If anything, the ACA has benefited the insurance companies. It is a handout that guarantees their profitability. Carrying insurance has become a tax that all pay with the brunt of the burden shouldered by small business owners, their employees, and middle income families and individuals who do not qualify for government tax credits or have employee provided plans.

The time has come for single payer

While the old system had its issues, at least it offered individuals choice. You could opt for insurance, choose to pay out of pocket for health care, or opt for some combination of the two. Insurance companies had an incentive to develop compelling policies, plans and terms that made it worthwhile to have insurance. For some, like me, insurance could serve its primary purpose – as a safety net. Day-to-day health care could be covered out of pocket with insurance covering health emergencies and extended illnesses.

As it stands, the current system is broken. It’s the worse of both worlds. It restricts consumer choice regarding decisions to have insurance and forces individuals into expensive plans that do not meet their needs. As mentioned above, these plans are more expensive and offer fewer benefits than pre-ACA plans, unless you qualify for government tax credits.

If we’ve determined that we want everyone to have access to a minimum level of health care, then it’s best that we just acknowledge it and move to the single payer system that the rest of the developed world has embraced and adopted. The outstanding question is how to pay for it.

Covering the costs of single payer

Since the current system is effectively a tax, let’s formalize it. One option would be raising the FICA tax for Medicare from the current 2.9% to 5.8%. As with social security, the rate would be split between employer and employee with self-employed individuals paying the full 5,8%.

If increasing the FICA tax means I don’t have to pay for insurance and have access to a base level of care, I am way better off than the current system. My effective tax rate would drop substantially while the level care I have access to would stay the same or improve. This benefit should apply to all individuals, regardless of income level. Business, especially small ones, would also benefit as their health care costs would drop substantially, year over year benefit costs would be more predictable, and their potential hiring pool would increase substantially.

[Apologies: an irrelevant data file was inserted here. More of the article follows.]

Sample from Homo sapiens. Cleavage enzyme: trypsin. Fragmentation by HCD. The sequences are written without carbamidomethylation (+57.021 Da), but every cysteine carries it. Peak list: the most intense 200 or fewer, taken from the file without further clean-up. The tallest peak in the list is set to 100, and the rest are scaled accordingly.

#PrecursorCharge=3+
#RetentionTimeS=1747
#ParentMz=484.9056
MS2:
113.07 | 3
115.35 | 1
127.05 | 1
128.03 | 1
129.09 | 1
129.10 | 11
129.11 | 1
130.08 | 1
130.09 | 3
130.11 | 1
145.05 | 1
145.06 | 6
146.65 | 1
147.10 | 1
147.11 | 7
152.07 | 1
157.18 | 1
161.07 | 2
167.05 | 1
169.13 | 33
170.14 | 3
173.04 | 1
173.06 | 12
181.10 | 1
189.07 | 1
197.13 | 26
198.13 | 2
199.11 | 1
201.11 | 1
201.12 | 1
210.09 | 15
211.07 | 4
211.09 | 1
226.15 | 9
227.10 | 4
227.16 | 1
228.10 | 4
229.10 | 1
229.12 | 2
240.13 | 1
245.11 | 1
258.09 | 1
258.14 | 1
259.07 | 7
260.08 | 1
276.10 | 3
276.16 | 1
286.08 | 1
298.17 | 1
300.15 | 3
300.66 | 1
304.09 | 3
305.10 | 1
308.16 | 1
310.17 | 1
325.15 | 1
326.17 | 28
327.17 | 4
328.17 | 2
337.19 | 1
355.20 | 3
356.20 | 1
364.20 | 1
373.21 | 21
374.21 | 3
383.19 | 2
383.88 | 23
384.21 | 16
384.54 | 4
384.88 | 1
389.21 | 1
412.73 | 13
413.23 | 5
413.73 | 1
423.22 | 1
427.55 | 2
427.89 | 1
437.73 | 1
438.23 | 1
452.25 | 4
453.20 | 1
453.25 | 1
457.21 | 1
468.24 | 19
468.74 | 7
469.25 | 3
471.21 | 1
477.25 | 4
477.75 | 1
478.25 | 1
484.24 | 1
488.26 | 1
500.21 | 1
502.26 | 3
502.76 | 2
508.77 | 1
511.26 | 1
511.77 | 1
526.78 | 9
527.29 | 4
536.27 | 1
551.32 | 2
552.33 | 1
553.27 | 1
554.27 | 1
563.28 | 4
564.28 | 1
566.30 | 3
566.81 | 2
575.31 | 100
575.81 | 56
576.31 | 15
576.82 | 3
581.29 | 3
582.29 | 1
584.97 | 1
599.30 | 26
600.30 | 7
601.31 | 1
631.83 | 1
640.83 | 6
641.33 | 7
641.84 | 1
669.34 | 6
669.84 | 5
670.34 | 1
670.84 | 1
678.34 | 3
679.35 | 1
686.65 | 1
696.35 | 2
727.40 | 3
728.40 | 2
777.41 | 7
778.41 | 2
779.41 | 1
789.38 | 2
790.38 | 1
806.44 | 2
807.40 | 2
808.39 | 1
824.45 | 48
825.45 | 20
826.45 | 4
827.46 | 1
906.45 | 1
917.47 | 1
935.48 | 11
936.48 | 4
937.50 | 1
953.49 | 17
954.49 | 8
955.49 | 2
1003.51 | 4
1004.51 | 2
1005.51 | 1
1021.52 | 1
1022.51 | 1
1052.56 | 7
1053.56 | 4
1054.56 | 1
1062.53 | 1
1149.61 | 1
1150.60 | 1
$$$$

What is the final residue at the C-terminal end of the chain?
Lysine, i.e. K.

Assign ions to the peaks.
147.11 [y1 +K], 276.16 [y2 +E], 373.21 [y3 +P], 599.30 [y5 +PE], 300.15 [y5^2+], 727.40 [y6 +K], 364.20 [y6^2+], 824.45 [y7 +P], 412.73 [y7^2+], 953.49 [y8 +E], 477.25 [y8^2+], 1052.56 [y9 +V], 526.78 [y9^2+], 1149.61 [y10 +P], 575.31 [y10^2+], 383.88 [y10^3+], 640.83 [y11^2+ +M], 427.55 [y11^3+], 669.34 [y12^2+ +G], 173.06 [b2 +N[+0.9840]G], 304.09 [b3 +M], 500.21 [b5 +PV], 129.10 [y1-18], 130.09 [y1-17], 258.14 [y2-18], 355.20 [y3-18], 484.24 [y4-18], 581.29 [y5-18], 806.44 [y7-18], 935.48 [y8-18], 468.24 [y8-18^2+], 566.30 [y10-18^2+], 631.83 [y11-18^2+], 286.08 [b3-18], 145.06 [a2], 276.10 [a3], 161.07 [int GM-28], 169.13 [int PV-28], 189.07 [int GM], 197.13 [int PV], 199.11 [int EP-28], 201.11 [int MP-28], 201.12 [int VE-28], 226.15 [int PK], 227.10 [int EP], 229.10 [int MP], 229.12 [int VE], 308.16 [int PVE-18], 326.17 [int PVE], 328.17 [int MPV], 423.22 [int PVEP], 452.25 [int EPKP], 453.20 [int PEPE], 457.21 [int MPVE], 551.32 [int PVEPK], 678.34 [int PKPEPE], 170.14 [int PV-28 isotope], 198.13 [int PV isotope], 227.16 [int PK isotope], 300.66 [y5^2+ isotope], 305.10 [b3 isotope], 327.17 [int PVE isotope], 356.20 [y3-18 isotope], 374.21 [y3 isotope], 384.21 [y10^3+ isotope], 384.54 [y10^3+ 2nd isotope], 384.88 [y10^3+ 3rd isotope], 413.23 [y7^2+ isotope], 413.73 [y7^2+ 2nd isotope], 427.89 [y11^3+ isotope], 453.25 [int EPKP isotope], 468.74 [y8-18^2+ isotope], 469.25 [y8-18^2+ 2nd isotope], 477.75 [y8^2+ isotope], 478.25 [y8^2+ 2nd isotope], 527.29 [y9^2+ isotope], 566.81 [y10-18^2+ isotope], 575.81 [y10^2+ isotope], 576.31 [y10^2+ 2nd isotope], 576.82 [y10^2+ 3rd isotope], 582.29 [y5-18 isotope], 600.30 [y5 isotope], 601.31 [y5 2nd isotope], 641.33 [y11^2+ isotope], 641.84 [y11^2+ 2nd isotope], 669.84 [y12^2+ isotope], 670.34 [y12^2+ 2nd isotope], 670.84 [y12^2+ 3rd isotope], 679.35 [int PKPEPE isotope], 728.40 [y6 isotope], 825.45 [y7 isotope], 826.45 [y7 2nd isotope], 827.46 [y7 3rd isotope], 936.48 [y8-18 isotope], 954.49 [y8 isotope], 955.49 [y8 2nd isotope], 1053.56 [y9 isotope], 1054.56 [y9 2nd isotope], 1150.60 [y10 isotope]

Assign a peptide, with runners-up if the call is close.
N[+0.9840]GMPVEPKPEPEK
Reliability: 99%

As mentioned above, the insurance companies could provide supplemental insurance. These policies could cover those procedures and treatments that are not covered through the public health system.

Implementing single payer

The transition to single payer could happen immediately by leveraging existing programs and expanding them. These programs could then be modified and adjusted over time.

We could take the existing Medicare program and expand it to cover all individuals and not just those 65 and older. The system would get the additional funds from the increases in FICA tax. Most medical practitioners and facilities already accept Medicare. It wouldn’t require having to setup a bunch of new facilities prior to launch, although these options could be increased and improved over time.

Over time, I would suggest that program implementation and choices were pushed to local governments, preferably at the state level. Individual states could use Medicare related funding to open up public clinics that would provide a minimum level of services. Co-pays, percent of coverage, or supplemental policies could cover specialists and emergency services. People could also be rewarded or receive credits for following recommended diet, exercise or other health related guidelines.

Health care and education go hand-in-hand

Public education is not perfect, but it works. Lisa and I came out of the public education system. I like to think that we’re productive members of society. My kids have gone through the system, and they are doing fine. If we are willing to create and fund an educational system, why aren’t we willing to do it with our health care system? Wouldn’t our society be more productive if everyone was provided at least a basic level of health care? I believe it would be. It’s time we stepped up to the plate and provided it. We’re paying for it either way, so we might as well do it in a way where everyone benefits.

Unfortunately, as with all discussions these days, the conversation is focused on winners and losers. It’s capitalism versus socialism. Republicans versus Democrats. Left versus Right. Why can’t we have a rational discussion and engage in discourse over common sense solutions? And bear in mind that this course of action is coming from someone who favors smaller government and prefers less government involvement in my day-to-day affairs. However, there comes a time when government can and does serve a role. Health care has become one of those times, and roles. Nearly every developed country has realized this fact. Why haven’t we?

Lead Photo courtesy Hush Naidoo via Unsplash, see all of his work here:  Hush Naidoo